Women washing clothes while her baby looks on
Photo Credit: Karen Martin/Ubuntu Hub

Malnutrition and disability are closely intertwined. Malnutrition can lead to  developmental disability while having a developmental disability increases a child’s risk for being malnourished. To achieve global nutrition goals, and do so equitably, nutrition programs must take into account the challenges children with disabilities and their families face; challenges such as stigma, food insecurity, feeding difficulties, and limited access to inclusive care and nutrition services. To highlight the need for Sustainable Solutions for Disability-Inclusive Nutrition Programs, the Co-Chairs of CORE Group's Nutrition Working Group hosted virtual conversation on the topic in past webinar on May 27th at 10:00AM EDT. View the webinar recording on the CORE Group website.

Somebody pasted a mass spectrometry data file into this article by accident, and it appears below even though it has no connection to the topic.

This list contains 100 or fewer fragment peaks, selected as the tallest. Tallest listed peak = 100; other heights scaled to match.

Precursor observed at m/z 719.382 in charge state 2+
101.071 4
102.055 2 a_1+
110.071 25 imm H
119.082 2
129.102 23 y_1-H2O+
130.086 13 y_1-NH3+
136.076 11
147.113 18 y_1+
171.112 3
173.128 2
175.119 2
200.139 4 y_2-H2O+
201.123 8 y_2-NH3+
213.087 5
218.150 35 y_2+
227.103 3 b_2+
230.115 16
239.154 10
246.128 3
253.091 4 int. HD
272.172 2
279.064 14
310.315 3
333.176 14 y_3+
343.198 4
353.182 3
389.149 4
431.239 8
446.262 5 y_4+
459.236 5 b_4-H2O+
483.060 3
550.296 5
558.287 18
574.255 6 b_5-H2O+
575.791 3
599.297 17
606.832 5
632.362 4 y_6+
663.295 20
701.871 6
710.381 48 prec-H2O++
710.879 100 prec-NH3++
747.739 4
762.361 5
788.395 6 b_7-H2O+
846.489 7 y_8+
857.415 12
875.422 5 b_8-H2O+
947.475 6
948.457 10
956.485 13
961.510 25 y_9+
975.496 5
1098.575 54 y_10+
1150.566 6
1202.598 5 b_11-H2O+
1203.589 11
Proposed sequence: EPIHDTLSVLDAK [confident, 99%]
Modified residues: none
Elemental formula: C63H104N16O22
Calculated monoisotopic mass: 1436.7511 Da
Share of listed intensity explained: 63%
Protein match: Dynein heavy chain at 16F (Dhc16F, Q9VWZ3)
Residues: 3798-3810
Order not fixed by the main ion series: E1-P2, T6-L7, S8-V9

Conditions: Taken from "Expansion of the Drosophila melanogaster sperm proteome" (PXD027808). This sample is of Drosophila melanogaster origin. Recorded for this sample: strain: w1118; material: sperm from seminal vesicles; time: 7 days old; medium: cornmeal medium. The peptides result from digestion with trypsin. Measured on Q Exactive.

Cat Kirk, Early Childhood Development Advisor for USAID Advancing Nutrition, joined a panel of experts to discuss barriers to inclusion in nutrition programs and consequences of exclusion. She introduced an ongoing scoping review designed to understand both the needs and opportunities for improving nutrition for children with feeding difficulties, focusing on children who have feeding difficulties associated with a developmental disability. In addition to her extensive experiences designing, implementing, and evaluating programs around the world, Cat brought forth a unique perspective on inclusion as the technical lead for many of the Early Childhood Development activities under USAID Advancing Nutrition that focus on the interconnectedness between nutrition and early childhood development. The webinar also featured the work of two organizations focused on serving children with disabilities. Representatives from Smile Train and SPOON shared relevant tools and resources, as well as how each organization has adapted to continue efforts to improve nutrition for children with disabilities amidst the COVID-19 pandemic.